Taking a hiatus from my hiatus, I’m popping into the blogosphere for a moment to urge everyone to look closely at his toothpaste tube this morning: if there is any mention of it having been imported from China–or if it’s one of the brands specifically mentioned by the FDA in their latest warning–you’re strongly advised to avoid using it, as it may contain diethylene glycol (also known as antifreeze):
Consumers were advised yesterday to discard all toothpaste made in China after federal health officials said they found Chinese-made toothpaste containing a poison used in some antifreeze in three locations: Miami, the Port of Los Angeles and Puerto Rico.
Although there are no reports of anyone being harmed by the toothpaste, the Food and Drug Administration warned that the Chinese products had a “low but meaningful risk of toxicity and injury” to children and people with kidney or liver disease.
The United States is the seventh country to find tainted Chinese toothpaste within its borders in recent weeks.
Agency officials said they found toothpaste containing a small amount of diethylene glycol, a sweet, syrupy poison, at a Dollar Plus retail store in Miami, sold under the brand name ShiR Fresh Mint Fluoride Paste. The F.D.A. also identified nine other brands of Chinese toothpaste that contain diethylene glycol, some with concentrations of 3 percent to 4 percent.
You can see the entire list of adulterated (and potentially-adulterated) brands here.
Adding insult to injury (let us not forget the countless number of human beings around the world, many of them children, who died after ingesting diethylene glycol-adulterated cough syryp) is the cavalier attitude of Chinese officials. Here, as they say, is the money quote:
Over the years, counterfeiters have found it profitable to substitute diethylene glycol for its chemical cousin, glycerin, which is usually more expensive. Glycerin is a safe additive commonly found in food, drugs and household products. In toothpaste, glycerin is used as a thickening agent.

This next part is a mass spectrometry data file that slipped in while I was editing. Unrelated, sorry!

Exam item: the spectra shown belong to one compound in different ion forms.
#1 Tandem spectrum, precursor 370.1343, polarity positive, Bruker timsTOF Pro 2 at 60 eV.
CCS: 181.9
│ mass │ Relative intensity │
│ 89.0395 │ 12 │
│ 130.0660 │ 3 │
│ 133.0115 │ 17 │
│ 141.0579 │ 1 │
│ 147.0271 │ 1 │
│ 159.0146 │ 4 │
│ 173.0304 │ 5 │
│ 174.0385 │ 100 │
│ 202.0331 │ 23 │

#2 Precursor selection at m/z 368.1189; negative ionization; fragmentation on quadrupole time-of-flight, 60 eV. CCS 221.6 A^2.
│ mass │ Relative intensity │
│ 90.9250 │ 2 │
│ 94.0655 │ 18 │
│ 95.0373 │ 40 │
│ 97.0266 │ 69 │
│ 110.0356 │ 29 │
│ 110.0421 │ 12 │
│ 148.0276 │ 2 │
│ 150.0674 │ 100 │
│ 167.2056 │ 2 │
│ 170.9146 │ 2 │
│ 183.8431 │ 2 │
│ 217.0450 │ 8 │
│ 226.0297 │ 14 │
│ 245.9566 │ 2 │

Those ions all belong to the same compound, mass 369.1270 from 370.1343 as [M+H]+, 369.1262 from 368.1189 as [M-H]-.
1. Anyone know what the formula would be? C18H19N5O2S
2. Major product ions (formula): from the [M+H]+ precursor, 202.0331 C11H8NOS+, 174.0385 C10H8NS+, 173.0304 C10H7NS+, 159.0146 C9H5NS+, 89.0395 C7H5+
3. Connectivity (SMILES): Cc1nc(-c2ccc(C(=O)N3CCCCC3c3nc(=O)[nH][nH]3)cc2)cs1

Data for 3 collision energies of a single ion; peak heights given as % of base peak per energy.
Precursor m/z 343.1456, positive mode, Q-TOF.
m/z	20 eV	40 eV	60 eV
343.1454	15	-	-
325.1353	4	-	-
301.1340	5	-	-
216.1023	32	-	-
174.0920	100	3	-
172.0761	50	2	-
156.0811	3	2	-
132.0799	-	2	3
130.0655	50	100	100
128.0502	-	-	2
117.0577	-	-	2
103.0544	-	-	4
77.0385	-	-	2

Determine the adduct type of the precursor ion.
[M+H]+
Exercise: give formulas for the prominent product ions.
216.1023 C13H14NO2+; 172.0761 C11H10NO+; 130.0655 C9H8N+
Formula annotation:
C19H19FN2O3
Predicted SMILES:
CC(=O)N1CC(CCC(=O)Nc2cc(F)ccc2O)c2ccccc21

Chinese regulators said Thursday that their investigation of toothpaste manufacturers there had found they had done nothing wrong. Chinese officials also said that while small amounts of diethylene glycol could be safely used in toothpaste, new controls would be imposed on its use in toothpaste.
The F.D.A. said diethylene glycol in any amount was not suitable for use in toothpaste.
Question: why does the United States afford Most Favored Nation trading status to a country that not only places a lower value on safety–indeed, on human life–than we do, but is quite bald-faced in its admission of same? Chinese officials also said that while small amounts of diethylene glycol could be safely used in toothpaste…(!) I mean, I’d much rather see our government get tough on all imports from all countries, requiring that, at a minimum, U.S. health and safety standards be met–and instituting severe penalties, up to and including full-on embargoes, if necessary–than have to witness the kind of slavish genuflection we’ve been seeing America perform at the altar of free trade lo these recent months.
Antifreeze in toothpaste? For the love of all that is sane, FDA, put a stop to all Chinese food and drug imports until such time as that nation’s officials can demonstrate, provably, that they take health and safety standards seriously–at least as seriously as American families, if not American regulatory agencies, are taking all this.
Also at litbrit.